Amon Carter print details


Earlie Hudnall Jr. (b. 1946)

Object Details

  • Date

    1993, printed 1997

  • Object Type


  • Medium

    Gelatin silver print

  • Dimensions

    Image: 14 15/16 x 14 15/16 in.
    Sheet: 19 7/8 x 15 15/16 in.

  • Inscriptions

    Verso [upsidedown]:

    u.l. in graphite: 1970

    u.c. dated in graphite: printed 1997 [upsidedown]

    u.r. titled, signed, and dated in graphite: Wheels \ Earlie Hudnall JR 1993

  • Credit Line

    Amon Carter Museum of American Art, Fort Worth, Texas

  • Accession Number


  • Copyright

    © 2012 Earlie Hudnall, Jr.

Object Description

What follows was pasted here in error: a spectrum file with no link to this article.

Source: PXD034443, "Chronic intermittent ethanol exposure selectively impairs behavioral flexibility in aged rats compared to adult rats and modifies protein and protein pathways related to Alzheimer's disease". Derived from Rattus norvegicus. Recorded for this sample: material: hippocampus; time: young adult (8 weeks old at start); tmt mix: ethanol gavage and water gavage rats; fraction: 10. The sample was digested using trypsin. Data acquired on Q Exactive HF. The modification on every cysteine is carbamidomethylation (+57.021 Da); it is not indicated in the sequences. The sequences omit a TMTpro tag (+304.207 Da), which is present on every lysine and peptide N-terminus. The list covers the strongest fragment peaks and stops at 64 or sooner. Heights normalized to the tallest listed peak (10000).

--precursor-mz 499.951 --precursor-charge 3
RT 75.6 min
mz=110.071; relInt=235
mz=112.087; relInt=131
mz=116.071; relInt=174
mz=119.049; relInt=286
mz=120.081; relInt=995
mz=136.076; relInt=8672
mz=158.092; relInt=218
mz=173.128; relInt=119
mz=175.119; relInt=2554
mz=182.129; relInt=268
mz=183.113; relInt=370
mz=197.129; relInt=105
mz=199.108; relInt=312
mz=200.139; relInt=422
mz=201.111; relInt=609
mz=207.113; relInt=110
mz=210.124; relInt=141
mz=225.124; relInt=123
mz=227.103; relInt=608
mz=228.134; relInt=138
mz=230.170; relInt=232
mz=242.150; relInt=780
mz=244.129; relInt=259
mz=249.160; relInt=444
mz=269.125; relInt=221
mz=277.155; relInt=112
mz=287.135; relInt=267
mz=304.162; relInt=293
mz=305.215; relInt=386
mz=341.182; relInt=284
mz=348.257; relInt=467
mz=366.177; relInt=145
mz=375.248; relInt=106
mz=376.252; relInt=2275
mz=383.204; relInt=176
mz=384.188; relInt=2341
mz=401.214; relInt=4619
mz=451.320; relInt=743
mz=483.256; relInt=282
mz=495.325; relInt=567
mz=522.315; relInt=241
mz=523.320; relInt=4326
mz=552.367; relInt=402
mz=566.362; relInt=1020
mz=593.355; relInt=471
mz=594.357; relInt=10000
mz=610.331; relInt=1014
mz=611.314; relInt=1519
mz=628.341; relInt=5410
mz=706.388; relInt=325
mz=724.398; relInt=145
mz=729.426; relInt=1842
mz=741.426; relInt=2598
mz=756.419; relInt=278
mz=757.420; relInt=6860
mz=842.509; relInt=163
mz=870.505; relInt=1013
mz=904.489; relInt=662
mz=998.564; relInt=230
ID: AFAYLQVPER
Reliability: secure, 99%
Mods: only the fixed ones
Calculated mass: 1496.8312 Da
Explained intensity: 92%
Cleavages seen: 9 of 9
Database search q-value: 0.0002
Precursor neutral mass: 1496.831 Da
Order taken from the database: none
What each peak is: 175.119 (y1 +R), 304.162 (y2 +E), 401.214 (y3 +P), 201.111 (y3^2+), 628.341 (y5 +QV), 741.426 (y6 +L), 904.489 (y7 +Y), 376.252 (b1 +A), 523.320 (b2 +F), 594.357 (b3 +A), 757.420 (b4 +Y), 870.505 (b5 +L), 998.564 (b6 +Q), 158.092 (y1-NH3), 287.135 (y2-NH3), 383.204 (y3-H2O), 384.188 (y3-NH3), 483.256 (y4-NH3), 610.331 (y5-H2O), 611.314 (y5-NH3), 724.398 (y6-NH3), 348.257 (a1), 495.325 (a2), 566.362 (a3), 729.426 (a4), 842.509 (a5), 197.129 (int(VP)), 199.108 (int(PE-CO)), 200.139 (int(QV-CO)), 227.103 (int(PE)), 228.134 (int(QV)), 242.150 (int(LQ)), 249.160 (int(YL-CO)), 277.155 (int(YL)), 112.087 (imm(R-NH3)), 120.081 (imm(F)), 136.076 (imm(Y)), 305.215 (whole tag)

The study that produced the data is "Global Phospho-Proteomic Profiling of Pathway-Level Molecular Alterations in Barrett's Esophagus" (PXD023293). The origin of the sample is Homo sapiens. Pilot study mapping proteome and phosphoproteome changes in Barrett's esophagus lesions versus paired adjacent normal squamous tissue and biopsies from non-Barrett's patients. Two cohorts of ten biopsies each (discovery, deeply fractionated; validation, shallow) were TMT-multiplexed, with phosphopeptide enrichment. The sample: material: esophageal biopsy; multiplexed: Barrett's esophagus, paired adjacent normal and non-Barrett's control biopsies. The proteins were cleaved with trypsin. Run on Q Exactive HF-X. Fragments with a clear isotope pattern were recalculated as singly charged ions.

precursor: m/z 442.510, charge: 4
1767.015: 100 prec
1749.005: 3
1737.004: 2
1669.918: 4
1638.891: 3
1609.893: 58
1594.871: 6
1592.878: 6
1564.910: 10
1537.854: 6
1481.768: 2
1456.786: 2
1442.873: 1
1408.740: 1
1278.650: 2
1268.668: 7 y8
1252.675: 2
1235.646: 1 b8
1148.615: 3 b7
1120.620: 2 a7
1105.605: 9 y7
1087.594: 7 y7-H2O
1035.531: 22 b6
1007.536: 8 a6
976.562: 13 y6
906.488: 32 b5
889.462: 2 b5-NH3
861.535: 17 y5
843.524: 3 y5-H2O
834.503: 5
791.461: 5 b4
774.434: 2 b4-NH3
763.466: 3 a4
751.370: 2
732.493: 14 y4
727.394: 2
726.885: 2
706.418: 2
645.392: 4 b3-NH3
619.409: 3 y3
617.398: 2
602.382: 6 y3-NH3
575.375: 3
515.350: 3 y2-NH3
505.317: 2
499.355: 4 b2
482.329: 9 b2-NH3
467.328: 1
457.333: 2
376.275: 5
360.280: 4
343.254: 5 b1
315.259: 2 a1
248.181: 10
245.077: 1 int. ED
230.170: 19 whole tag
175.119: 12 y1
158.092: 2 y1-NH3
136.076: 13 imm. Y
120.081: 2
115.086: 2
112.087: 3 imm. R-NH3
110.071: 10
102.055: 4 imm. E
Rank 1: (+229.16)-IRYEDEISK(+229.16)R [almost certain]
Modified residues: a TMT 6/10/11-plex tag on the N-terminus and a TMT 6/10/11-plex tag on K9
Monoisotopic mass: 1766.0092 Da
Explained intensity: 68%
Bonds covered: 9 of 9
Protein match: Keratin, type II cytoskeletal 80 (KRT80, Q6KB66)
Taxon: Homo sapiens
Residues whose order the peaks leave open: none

Hudnall has spent 50 years photographing Southern Black communities. Although born in Mississippi, he has called Texas home since 1968, when he moved to Houston to attend the historically Black school Texas Southern University. He was mentored there by John Biggers and eventually became staff photographer.

Using either a medium format or 35mm camera, Hudnall documents the residents of neighborhoods like Houston’s Third Ward. Inspired by the family albums his grandmother showed him, he focuses on community, family, and celebration instead of hardship or oppression. Many of his photographs are drawn from memories of his own childhood, inspiring images like Wheels, in which a quartet of carefree boys lounges on the sidewalk. After the 2020 murder of George Floyd Jr., who grew up in the Third Ward, Hudnall spoke about the need to protect and guide the children he photographs, calling them “young Floyds.”

—Text taken from the Carter Handbook (2023)

Additional details

Location: Off view
See more by Earlie Hudnall Jr.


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